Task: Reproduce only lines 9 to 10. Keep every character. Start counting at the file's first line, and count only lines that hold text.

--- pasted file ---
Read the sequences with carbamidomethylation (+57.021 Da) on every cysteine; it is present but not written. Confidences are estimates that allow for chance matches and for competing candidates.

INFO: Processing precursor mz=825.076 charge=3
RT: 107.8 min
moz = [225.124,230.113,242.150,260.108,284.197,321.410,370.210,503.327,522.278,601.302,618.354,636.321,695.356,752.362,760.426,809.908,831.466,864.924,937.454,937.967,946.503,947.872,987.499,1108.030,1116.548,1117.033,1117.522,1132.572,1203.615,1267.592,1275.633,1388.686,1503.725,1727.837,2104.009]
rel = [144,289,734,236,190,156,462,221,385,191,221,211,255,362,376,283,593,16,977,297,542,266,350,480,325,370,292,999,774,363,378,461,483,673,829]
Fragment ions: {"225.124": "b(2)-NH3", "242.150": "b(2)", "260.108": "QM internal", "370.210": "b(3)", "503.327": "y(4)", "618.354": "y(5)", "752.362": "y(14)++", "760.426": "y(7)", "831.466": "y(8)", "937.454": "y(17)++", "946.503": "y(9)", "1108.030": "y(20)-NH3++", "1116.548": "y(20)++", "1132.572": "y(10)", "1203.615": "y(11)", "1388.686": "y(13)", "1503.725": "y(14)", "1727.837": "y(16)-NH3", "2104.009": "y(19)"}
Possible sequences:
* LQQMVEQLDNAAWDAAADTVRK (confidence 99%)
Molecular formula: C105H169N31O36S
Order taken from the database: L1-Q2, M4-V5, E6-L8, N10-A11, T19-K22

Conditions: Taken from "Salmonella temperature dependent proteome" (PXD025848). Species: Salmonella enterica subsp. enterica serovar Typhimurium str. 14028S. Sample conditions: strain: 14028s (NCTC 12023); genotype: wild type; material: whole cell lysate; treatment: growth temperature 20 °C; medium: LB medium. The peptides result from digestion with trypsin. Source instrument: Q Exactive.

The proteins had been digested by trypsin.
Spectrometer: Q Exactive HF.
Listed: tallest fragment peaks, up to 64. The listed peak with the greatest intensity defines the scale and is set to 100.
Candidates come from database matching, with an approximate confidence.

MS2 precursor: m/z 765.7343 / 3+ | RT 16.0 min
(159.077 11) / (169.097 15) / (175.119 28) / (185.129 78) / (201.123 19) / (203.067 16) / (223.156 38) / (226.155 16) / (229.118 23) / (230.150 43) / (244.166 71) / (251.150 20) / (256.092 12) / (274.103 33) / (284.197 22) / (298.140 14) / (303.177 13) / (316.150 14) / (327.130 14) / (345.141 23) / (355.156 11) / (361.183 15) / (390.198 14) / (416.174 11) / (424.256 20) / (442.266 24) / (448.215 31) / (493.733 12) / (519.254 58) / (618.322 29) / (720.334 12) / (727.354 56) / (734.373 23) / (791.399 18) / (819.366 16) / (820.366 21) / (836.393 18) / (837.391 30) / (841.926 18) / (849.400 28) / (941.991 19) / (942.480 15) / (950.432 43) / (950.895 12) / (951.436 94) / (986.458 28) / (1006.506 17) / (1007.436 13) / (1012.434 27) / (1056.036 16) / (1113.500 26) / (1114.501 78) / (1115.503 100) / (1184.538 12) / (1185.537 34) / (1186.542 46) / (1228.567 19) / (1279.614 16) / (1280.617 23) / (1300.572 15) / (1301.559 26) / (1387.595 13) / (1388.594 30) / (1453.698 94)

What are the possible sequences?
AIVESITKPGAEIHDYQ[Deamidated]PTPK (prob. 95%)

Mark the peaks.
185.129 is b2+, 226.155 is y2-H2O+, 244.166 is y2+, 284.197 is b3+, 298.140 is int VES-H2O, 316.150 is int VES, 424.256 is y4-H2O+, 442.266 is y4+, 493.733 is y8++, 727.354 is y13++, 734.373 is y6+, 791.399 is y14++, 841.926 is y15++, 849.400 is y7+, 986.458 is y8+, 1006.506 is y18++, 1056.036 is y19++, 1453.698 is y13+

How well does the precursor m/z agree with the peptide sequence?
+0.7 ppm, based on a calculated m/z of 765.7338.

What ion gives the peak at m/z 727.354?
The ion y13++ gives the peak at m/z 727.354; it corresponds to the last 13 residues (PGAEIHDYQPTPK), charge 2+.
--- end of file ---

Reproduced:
Molecular formula: C105H169N31O36S
Order taken from the database: L1-Q2, M4-V5, E6-L8, N10-A11, T19-K22